Leadership, clear communication and honesty - these are the qualities every good leader should possess, and now you can throw humour into the mix.
New research from the University of Queensland shows that managers who engage in humour create a more enjoyable workplace, reduce stress, build better teams and improve productivity. The use of humour and laughter in the workplace is being pursued in the management of many large U.S and Canadian companies, including airlines and insurance companies.
Humour is constructive to employee wellbeing and overall workplace performance. It can also be used as a buffer for negative events experienced by employees in the workplace. For example, if a customer service representative is dealing with an angry or aggressive customer, the use of humour after the event may reduce negative emotions and speed recovery.
However, the use of humour in the workplace does pose risks. It’s important to understand how, when and why to use humour. The type of humour and the tone being used is important, and it’s riskier if trust hasn’t yet been developed in the group.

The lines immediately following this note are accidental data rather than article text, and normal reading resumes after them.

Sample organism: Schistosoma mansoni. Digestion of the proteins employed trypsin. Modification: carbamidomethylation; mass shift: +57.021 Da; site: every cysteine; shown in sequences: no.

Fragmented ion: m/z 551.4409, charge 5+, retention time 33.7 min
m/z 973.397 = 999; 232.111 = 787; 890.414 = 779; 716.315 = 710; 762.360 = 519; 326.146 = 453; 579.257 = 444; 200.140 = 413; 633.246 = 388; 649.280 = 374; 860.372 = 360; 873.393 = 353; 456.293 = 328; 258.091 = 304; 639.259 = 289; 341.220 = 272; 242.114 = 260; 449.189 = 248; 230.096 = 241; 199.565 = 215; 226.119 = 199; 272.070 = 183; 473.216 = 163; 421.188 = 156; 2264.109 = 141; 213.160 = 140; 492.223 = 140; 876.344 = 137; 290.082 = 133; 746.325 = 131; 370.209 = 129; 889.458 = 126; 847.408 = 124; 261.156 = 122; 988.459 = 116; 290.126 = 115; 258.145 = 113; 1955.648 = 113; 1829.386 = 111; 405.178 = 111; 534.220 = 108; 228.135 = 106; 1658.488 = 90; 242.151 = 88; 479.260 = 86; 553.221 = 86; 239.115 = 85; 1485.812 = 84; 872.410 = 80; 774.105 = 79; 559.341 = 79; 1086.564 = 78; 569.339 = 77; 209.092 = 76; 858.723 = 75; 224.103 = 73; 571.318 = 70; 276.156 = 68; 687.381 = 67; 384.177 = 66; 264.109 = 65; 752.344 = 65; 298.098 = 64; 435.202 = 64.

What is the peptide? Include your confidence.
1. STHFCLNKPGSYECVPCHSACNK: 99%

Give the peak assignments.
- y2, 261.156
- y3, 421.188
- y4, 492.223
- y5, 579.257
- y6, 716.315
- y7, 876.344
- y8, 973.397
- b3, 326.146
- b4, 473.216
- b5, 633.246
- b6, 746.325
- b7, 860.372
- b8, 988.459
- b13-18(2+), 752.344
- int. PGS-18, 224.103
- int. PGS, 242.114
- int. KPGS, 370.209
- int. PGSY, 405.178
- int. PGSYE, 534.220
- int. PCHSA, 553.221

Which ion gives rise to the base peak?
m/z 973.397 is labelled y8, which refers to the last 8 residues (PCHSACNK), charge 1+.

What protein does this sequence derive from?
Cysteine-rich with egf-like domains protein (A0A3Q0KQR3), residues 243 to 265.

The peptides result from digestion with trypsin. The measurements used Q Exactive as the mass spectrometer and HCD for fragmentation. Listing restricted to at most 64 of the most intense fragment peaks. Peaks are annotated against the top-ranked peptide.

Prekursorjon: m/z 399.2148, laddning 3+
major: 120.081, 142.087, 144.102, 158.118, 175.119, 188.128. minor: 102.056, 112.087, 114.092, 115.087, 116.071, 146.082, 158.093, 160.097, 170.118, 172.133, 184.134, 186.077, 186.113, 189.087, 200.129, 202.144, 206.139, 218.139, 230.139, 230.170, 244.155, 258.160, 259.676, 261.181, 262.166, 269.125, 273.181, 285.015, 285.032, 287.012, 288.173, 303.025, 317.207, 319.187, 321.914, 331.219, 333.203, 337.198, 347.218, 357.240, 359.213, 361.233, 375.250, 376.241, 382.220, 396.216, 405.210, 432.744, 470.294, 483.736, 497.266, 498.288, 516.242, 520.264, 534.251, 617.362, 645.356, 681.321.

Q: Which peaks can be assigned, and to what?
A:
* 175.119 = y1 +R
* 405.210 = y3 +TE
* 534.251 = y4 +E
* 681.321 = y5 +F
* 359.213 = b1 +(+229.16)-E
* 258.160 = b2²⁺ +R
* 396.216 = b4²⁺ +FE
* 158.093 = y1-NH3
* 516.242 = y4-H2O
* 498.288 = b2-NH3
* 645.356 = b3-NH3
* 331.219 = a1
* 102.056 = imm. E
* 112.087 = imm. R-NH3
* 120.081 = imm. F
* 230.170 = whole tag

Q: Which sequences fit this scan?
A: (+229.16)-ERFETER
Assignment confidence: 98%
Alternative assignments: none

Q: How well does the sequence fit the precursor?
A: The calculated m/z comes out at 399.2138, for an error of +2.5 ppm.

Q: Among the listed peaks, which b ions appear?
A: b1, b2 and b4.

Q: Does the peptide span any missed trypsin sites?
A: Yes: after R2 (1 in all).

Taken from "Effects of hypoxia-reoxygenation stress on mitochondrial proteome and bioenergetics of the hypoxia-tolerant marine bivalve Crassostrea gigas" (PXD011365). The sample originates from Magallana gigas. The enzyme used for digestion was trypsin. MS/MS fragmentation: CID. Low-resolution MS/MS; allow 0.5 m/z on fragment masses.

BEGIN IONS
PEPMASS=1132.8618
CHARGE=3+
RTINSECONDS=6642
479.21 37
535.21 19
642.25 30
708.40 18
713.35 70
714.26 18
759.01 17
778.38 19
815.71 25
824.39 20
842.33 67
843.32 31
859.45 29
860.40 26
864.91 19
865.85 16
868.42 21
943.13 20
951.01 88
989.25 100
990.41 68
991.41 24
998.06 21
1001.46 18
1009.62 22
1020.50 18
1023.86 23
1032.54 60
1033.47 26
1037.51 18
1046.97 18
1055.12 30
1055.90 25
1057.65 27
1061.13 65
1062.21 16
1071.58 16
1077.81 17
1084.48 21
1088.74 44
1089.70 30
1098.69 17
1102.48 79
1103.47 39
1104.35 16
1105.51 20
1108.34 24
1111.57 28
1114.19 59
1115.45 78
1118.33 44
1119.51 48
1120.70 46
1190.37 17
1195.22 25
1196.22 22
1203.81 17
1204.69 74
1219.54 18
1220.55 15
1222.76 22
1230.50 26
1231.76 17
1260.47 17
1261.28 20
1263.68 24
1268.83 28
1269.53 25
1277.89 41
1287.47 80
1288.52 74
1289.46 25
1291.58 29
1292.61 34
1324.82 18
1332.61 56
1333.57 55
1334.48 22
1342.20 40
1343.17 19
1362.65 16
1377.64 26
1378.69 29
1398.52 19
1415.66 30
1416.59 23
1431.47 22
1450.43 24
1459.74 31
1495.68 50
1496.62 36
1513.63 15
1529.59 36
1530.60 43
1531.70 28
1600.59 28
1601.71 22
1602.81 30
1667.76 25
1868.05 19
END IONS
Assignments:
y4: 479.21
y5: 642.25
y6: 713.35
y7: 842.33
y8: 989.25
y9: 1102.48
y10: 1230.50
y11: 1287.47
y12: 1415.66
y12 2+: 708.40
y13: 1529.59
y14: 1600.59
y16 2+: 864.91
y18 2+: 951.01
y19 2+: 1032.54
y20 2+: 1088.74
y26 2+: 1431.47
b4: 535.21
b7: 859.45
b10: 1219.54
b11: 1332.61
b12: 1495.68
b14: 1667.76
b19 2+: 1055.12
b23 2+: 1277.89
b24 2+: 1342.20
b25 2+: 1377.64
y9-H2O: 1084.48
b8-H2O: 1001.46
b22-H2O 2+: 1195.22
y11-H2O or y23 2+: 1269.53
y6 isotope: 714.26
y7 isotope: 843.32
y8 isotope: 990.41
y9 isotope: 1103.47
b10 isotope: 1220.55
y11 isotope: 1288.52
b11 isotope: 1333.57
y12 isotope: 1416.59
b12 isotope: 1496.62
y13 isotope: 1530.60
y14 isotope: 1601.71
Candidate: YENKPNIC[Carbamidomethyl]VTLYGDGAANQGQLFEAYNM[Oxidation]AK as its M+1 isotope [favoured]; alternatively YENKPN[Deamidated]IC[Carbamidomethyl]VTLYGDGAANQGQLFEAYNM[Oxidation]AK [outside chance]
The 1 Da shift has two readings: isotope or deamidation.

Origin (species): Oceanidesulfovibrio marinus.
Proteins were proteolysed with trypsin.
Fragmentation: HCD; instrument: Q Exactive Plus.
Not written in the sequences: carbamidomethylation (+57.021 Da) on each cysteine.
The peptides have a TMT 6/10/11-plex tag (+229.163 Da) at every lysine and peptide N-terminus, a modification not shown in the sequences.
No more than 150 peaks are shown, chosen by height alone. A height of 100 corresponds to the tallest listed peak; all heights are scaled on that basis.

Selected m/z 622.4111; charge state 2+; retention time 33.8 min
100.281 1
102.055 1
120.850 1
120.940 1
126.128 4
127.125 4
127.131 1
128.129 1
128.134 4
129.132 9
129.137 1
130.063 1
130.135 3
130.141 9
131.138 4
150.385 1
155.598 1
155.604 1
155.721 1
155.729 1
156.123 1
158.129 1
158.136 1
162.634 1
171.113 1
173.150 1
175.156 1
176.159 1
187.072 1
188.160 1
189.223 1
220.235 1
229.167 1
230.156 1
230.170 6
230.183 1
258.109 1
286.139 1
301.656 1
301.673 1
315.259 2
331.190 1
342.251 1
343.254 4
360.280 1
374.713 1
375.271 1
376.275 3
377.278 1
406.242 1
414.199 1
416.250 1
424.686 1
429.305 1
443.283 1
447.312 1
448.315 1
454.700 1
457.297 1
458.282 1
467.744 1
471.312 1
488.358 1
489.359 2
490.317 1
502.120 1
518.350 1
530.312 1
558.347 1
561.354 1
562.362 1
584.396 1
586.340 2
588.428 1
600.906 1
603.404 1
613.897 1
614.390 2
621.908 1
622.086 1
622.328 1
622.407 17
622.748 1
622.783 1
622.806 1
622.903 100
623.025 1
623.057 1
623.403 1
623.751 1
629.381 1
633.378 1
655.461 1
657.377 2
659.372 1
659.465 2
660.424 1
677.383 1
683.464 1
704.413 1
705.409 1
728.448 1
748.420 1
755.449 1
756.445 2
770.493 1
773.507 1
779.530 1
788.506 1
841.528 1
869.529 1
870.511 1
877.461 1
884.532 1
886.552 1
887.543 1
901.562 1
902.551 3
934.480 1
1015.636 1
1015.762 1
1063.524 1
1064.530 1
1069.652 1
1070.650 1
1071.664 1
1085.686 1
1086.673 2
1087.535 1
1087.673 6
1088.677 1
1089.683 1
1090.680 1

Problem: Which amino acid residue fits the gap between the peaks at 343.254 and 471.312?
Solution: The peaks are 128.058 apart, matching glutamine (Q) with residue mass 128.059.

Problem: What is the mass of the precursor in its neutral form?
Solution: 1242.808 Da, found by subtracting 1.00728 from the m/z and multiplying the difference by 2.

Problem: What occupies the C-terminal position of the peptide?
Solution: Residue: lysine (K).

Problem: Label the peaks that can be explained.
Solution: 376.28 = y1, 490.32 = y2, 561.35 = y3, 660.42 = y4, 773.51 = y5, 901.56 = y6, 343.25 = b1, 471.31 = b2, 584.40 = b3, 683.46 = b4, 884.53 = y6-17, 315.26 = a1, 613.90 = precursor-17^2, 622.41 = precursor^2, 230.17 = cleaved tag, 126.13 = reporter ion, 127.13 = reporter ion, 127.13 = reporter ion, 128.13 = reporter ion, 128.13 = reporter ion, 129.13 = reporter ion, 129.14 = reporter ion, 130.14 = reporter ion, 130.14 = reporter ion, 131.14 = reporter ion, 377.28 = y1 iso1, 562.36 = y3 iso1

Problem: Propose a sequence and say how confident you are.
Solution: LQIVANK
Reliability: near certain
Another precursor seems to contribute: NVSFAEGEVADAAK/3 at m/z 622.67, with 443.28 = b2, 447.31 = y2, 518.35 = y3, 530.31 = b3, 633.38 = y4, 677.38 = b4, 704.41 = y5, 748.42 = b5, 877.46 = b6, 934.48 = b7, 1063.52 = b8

Professor of Human Resource Management and Organisational Development at the University of Queensland, Charmine Hartel says trust between a manager and employees is key. “As long as the team leader has already created a group or team environment where there is trust, then humour has very positive impacts,” Hartel says.
In a survey of around 400 people, Hartel and her group of researchers found managers who had trusting relationships with employees secured positive outcomes for their employees, both short and long term, when using positive humour. In the short term, employees experienced positive emotions. In the long term, humour aided positive self development through improved psychological capital. Psychological capital consists of hope, optimism, resilience and self-esteem.
In addition to the benefits of using positive humour in a trusting workplace environment, undesirable emotions typically experienced by negative humour are also decreased. Employees still experienced some negative emotions, but those with high trust were more resilient to this. This is because in a trusting relationship we trust the intensions behind the humour were positive and in our best interest. Having trust can minimise the negative effects of negative humour, and knowing your team members as individuals will help you understand some of the things your employees find funny.
Even without a high trust relationship, managers can still benefit from using positive humour in the workplace. And if you’re not a naturally funny person? Humour doesn’t require one to be a stand up comedian. It can be as simple as finding a funny video or meme and sharing it with your team. To use humour successfully, it’s important to know your team members on an individual level. This will help to understand individual humour types, and develop trust and strong relationships within your team.